By LYNNE IRONS
I have always loved keeping up with current events. I like to know what goes on in the world around me. I am partial to gabbing in coffee shops and in checkout lines. I used to practice saying names of foreign leaders so I looked good in conversations. This raid on the fundamentalist Latter Day Saints’ compound in Texas has my attention. Aside from the moral and legal implications, I am following the sociological and physical aspects. Granted, the photographs are few. There is a notable absence of men, also known as the perpetrators.
What fascinates me is the total lack of anything resembling color, joy, and creativity. Four hundred children live there and there is not a bicycle, basketball hoop, or jungle gym in sight. The children’s bedrooms are rows of bunk beds without so much as a colorful blanket. There are no pictures on the wall, flowers on the tables, or overflowing toy boxes. In fact, there doesn’t seem to be any sign of human expression.
The grounds are even worse. How do they eat? There are no visible vegetable gardens, livestock pens, and certainly not a flowering shrub. In contrast, last week they tore down Lester Babtist’s house on State Road in Vineyard Haven and there was a determined forsythia clinging to life at the foundation amidst the rubble.
I asked Marie Larsen about her in-laws’ field of daffodils. She promptly gave Mary a ring and found that they were there when they bought the place in 1948. Plan a drive-by this week to Beetlebung Corner.
Once again, the Magnolia soulangeana at the bottom of the Edgartown Road is spectacular. Actually, the entire block into Vineyard Haven looks great. Love Lorraine Parrish’s pink house!
It has been a relief this week. I have thrown caution to the wind and neglected to close my cold frames and greenhouse at night. A few nights, I did get up and check the thermometer and hoped I would not have to find a coal miner’s lamp and trudge around. I am not brave enough to get those tender annuals into the ground yet. We always have to be on the alert in April and May, especially around the full moon.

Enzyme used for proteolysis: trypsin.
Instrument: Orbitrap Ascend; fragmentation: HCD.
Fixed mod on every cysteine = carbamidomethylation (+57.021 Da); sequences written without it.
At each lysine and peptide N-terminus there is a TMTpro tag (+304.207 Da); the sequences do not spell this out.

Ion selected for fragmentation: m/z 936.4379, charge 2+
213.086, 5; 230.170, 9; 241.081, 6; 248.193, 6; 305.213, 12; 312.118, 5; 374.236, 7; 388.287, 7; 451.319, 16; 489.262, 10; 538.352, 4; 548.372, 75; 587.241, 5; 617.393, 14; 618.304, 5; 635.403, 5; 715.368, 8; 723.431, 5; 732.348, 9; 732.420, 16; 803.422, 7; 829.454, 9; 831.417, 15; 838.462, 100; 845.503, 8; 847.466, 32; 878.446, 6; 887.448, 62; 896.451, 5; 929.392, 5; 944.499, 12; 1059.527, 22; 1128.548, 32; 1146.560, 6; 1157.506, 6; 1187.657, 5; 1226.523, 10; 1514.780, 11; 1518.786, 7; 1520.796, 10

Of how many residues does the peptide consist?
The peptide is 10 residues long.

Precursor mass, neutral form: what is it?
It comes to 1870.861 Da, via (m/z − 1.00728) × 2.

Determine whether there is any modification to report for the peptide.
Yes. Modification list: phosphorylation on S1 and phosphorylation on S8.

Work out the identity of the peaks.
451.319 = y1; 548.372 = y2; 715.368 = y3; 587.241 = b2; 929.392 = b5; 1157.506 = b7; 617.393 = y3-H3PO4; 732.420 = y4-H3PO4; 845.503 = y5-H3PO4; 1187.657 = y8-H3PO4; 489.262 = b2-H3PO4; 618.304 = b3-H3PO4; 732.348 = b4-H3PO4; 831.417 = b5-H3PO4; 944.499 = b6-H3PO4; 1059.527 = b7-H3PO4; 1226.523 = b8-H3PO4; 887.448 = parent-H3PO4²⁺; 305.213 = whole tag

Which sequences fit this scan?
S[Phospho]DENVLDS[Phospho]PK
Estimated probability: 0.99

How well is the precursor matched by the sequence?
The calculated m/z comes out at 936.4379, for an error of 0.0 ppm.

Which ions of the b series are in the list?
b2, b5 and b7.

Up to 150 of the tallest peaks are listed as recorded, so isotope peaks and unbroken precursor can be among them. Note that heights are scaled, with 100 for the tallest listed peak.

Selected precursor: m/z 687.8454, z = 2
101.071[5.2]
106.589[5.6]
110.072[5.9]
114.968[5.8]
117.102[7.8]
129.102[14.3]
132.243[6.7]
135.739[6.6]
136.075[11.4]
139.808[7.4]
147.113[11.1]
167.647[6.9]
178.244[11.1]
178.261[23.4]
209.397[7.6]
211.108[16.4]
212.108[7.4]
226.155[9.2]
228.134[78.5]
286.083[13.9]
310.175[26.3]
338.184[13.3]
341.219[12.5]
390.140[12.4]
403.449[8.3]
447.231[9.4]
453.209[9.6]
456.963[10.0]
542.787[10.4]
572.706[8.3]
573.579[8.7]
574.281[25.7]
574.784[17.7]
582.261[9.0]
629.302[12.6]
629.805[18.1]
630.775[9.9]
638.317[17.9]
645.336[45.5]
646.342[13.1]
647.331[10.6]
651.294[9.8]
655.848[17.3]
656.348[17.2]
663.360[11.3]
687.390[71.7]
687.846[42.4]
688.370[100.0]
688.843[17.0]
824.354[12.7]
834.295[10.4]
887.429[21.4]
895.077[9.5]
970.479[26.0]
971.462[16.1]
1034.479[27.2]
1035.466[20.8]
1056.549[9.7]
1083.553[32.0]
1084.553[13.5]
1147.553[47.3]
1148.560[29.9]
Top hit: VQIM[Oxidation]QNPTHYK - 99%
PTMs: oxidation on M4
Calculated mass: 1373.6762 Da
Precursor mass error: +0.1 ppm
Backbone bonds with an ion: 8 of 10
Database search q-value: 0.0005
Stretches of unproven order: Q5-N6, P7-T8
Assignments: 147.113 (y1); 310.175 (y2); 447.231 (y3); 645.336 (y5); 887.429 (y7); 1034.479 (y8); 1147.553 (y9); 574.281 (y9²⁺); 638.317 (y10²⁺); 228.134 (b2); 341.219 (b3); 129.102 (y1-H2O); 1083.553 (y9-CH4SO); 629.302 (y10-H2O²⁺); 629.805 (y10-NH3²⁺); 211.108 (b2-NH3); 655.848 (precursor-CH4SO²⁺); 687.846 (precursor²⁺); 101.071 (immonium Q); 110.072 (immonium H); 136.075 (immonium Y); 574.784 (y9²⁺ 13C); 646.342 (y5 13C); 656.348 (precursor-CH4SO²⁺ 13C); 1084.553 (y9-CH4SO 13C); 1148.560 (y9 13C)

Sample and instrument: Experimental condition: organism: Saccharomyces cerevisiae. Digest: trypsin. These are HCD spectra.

I attended the Slow Food potluck supper last Thursday night — yet another night of serious good eating. Because we try to eat local foods at these events it was amazing how many egg dishes were present. Everyone’s chickens are in high production. I was happy to be able to share a salad of lettuce I grew in my greenhouse as well as some home-made goat’s cheese.
We had a couple of presentations of interest. Whippoorwill Farm is once again accepting applications for the Community Supported Agriculture program. A family buys a share now which enables the farm to purchase seed and supplies to get started. In exchange the family gets food and flowers weekly for an extended growing season. Those who participated in the past say it was well worth the investment as the food is fresh and plentiful well into November.
Also, a new endeavor this summer is Flat Point Poultry. For a deposit of $5 a bird, one can order fresh chicken all summer. You can find them on the Web at flatpointpoultry.blogspot.com., or by doing a Google search on “Flat Point Poultry.” The chicken will be raised according to the Joel Salatin method. A bottomless pen is moved daily across a pasture. This ensures the cleanest and most natural way to raise meat and still keep it safe from predators. My experience with so-called free-range chickens has been disastrous, thanks to the hawks and raccoons. I close my hen-house every night and provide lots of cover for them during the day. Luckily, I have a huge crow population which keeps the hawks on the run.
I was thinking about how gardens are never finished: the gardener has to move away or die. I rented my present house in the early 1970s supposedly for a year or so. I had just become obsessed with gardening. Against conventional advice, I planted fruit trees, a perennial bed, and a grape arbor. I tried to develop a philosophy that even though I would be leaving shortly, someone else could enjoy the fruits of my labors, and, perhaps, I would move somewhere after a person of like mind. Life took some strange turns and I am still enjoying those grapes.
I don’t know why any of you believe me. I carry on about how effortless various gardening chores can be and give all sorts of advice and hints about tossing something into the ground and just walking away. Well, how come I can’t move in the morning?